Employer Healthcare Costs Expected to Jump 8.5% in 2012
The end of subsidized COBRA coverage in 2010 is offsetting otherwise rebounding utilization growth rates so far in 2011, but employers and health plans expect pent-up demand to put upward pressure on the medical cost trend to continue into 2012, the PwC report said.
"Employers in particular continue to be very concerned about healthcare costs that are growing at substantially higher than the economy or their businesses or their wages," Thompson told HealthLeaders Media. "As a result they are continuing to focus efforts to dampen the increases that they are seeing."
The PwC report includes survey data from 1,700 employers in 32 industries, and interviews with hospital executives, health plan actuaries, and other healthcare sector executives. The medical cost trend is the projected increase in the cost of medical services assumed in setting premiums for health insurance plans.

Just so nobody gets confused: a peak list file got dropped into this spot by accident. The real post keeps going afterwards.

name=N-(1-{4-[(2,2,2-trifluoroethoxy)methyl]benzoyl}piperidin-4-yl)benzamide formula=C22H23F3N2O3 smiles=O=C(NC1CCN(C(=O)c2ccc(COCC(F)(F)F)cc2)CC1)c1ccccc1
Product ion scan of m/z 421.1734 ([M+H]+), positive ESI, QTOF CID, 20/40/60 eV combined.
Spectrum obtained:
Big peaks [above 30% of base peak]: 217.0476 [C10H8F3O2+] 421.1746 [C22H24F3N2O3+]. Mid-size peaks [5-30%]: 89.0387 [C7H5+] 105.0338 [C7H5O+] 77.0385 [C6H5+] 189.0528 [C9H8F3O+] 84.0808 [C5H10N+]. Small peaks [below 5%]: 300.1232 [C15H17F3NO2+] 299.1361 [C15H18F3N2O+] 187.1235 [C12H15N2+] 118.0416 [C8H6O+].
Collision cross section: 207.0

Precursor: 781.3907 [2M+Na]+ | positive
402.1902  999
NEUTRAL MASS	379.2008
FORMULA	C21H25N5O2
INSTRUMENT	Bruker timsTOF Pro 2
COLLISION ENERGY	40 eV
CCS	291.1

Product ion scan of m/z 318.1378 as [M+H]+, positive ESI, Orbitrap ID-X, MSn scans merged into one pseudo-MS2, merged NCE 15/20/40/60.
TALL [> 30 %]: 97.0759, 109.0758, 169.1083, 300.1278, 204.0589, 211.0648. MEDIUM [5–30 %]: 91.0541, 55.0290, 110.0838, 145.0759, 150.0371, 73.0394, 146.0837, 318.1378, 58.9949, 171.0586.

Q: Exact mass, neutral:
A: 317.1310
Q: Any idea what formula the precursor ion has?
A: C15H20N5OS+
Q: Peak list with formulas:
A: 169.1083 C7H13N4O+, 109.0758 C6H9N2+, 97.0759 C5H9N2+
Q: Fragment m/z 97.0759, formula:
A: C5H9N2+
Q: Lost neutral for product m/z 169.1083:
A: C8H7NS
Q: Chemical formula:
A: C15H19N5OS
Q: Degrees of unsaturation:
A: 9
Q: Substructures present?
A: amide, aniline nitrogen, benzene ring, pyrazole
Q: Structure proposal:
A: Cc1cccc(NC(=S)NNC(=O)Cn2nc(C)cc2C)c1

PwC identified three factors that will inflate the medical cost trend in 2012:
1. Consolidation among hospitals and physicians. This trend is expected to accelerate as health reform incentivizes hospitals and physicians to align and form Accountable Care Organizations. Health plans are concerned that consolidation will reduce competition among providers and drive up payment rates.
2. Increasing cost shifting from Medicare and Medicaid. In 2012, the increase in Medicare inpatient hospital rates is expected to be 3.3 percentage points below the expected growth in their costs. Hospitals and health plans agree that much of the difference shifts to private payers.
3. Post-recession stress on workers. Money, work, and the economy -- found by the American Psychological Association to be the top three causes of stress among the American workforce between 2007 and 2010 -- are taking a toll. Health plans and employers interviewed by PwC say they are beginning to see more claims for stress-induced illnesses, which are highly correlated to unhealthy behavior and adverse health conditions such as heart disease.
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